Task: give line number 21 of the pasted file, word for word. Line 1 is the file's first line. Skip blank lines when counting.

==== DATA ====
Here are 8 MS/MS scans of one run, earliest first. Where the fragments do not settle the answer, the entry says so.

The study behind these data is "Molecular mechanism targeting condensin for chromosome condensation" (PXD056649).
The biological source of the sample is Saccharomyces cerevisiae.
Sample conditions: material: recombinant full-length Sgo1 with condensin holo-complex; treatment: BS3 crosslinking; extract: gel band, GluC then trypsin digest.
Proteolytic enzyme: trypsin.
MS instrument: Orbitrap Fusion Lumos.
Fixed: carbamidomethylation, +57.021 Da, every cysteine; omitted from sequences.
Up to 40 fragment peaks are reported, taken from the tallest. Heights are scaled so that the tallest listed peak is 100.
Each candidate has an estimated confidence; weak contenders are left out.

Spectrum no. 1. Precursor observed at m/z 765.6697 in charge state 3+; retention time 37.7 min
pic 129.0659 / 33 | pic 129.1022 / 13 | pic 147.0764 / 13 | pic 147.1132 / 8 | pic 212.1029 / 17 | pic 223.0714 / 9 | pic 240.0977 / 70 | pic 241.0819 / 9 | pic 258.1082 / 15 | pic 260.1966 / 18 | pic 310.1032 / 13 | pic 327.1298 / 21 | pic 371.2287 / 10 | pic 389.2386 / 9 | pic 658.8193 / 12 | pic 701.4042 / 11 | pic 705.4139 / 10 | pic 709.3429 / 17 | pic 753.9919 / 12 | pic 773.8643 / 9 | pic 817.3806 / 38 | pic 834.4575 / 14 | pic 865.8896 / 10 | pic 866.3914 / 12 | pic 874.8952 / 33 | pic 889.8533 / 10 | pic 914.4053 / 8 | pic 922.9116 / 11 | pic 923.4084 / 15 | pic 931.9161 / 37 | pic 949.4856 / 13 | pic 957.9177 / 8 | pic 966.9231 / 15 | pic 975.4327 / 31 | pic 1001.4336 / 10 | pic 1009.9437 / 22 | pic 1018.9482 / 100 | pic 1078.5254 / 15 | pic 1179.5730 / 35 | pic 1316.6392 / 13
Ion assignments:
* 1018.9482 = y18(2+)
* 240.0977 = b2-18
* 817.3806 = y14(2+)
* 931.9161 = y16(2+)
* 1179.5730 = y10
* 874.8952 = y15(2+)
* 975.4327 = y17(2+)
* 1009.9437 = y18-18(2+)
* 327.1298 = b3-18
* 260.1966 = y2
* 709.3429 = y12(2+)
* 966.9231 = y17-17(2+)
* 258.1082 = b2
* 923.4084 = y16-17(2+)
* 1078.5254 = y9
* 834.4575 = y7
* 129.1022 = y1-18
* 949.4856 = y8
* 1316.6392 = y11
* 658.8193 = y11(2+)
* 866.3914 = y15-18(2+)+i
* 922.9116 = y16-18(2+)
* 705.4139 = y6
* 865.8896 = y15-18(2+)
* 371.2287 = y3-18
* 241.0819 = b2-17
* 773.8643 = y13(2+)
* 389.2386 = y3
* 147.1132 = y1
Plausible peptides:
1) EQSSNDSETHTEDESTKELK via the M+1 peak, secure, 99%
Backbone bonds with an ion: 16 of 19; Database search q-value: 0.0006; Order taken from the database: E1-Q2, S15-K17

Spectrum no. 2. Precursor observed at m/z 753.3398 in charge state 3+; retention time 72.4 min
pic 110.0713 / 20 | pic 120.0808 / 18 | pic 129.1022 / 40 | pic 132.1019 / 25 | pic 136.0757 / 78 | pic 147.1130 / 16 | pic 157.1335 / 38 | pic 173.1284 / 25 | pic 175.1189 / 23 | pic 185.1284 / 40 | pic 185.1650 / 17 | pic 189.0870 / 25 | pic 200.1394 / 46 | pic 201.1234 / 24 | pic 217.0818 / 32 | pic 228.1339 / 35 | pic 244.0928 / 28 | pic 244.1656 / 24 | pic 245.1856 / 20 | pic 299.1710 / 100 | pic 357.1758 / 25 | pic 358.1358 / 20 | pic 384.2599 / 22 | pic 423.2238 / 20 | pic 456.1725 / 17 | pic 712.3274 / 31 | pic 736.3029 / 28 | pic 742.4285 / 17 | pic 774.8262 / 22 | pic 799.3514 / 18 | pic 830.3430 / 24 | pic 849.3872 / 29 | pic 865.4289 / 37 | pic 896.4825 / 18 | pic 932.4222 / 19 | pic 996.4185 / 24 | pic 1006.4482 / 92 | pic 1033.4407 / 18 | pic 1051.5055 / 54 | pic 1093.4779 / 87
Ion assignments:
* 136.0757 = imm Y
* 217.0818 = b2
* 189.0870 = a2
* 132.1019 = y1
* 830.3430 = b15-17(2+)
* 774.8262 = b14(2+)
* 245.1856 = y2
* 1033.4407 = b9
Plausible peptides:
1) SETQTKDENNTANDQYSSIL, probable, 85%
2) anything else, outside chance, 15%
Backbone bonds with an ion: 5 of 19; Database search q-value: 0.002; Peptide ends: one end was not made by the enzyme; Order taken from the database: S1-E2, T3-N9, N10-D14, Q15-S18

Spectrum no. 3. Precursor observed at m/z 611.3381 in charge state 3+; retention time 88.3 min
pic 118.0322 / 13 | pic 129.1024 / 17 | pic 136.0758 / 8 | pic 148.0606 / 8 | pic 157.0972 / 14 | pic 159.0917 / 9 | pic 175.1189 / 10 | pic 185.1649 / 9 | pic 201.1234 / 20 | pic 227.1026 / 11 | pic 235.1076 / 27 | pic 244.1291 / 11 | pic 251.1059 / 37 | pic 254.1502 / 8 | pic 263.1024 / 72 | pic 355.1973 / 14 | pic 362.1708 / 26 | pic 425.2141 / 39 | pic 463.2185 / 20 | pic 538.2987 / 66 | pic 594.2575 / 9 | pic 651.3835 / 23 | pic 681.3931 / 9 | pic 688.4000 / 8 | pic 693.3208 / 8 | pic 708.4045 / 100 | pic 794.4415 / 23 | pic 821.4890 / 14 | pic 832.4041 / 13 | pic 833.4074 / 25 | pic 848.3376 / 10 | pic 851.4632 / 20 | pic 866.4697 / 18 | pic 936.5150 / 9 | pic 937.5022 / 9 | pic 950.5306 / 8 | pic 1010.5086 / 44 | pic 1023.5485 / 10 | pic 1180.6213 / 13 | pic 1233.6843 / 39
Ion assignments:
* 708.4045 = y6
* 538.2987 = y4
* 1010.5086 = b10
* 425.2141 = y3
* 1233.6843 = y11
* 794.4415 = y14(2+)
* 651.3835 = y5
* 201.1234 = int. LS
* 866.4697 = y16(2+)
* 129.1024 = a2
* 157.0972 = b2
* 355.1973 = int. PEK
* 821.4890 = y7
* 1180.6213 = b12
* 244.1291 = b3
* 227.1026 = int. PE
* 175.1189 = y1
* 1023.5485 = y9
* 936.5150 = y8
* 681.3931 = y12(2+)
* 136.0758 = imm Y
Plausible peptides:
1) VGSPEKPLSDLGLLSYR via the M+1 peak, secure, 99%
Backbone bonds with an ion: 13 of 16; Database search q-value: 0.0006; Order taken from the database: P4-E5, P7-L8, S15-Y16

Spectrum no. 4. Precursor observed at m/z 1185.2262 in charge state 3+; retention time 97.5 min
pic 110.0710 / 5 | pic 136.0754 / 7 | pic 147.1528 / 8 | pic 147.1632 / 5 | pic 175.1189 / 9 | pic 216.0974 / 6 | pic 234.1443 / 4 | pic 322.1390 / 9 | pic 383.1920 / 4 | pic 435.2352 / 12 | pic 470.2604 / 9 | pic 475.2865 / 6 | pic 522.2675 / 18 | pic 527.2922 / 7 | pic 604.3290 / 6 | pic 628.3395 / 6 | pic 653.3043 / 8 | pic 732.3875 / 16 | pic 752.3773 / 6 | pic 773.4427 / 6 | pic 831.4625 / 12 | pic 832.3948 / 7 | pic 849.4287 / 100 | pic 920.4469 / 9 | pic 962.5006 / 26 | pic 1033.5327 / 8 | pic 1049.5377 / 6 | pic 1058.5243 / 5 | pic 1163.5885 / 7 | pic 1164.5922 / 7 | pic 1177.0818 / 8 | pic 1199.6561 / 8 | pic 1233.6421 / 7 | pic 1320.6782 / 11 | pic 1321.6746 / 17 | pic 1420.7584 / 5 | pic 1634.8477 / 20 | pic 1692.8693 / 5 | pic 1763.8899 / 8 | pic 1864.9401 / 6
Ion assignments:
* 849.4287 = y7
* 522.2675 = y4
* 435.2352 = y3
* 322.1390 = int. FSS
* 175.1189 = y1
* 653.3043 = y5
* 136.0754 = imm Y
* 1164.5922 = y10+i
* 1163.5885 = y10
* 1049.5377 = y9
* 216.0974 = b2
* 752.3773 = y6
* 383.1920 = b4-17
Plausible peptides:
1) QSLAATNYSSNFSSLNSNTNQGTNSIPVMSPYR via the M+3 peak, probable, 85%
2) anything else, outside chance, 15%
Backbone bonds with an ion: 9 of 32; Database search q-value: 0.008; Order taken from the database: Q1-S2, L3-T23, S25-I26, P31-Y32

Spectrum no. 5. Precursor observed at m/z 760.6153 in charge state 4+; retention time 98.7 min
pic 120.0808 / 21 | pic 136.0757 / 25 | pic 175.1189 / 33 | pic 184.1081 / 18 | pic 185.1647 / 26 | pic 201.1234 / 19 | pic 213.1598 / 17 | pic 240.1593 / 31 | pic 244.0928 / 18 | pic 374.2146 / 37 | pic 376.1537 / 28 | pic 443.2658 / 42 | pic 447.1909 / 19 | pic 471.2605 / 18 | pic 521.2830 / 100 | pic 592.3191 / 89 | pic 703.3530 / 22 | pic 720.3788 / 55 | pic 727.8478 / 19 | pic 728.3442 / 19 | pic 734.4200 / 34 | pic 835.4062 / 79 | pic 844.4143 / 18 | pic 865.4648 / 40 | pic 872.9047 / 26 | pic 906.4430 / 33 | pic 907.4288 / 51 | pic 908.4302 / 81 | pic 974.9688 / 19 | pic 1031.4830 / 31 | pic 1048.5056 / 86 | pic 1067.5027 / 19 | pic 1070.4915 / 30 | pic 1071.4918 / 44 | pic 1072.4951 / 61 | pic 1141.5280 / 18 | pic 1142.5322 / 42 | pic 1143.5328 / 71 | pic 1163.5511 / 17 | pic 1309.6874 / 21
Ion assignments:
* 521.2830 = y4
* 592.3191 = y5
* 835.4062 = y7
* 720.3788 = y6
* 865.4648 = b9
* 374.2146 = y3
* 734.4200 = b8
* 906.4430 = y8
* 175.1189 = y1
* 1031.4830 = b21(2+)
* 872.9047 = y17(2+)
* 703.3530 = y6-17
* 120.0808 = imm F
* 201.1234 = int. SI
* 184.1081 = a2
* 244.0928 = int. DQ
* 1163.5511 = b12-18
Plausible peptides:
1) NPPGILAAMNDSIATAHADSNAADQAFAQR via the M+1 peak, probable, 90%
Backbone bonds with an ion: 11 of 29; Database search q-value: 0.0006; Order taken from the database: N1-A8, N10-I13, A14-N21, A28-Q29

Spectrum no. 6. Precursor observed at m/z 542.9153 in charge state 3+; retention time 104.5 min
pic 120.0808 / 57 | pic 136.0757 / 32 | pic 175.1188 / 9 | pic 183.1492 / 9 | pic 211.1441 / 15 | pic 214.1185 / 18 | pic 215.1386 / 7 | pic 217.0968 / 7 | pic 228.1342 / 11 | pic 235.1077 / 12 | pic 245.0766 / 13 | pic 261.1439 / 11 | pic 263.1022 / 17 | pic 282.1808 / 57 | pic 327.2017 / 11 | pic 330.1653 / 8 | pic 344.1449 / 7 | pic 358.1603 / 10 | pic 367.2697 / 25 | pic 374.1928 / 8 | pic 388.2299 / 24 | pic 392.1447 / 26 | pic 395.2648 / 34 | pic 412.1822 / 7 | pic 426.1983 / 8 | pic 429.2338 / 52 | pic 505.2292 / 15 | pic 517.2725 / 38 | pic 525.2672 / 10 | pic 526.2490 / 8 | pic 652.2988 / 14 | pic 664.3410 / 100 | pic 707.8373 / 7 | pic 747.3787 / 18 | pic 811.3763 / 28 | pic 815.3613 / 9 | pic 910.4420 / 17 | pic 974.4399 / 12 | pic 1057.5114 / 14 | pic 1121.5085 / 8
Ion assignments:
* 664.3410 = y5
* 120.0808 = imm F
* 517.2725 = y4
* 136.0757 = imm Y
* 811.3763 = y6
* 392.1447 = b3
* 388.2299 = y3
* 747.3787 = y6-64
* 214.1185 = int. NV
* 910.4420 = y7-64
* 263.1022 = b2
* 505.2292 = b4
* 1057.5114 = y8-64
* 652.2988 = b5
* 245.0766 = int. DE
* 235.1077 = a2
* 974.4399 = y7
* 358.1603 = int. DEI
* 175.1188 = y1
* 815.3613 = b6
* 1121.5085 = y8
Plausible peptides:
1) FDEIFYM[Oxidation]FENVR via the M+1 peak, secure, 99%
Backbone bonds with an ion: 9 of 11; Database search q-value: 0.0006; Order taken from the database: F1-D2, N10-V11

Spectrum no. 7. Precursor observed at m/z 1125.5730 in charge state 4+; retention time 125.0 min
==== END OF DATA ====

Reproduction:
* 327.1298 = b3-18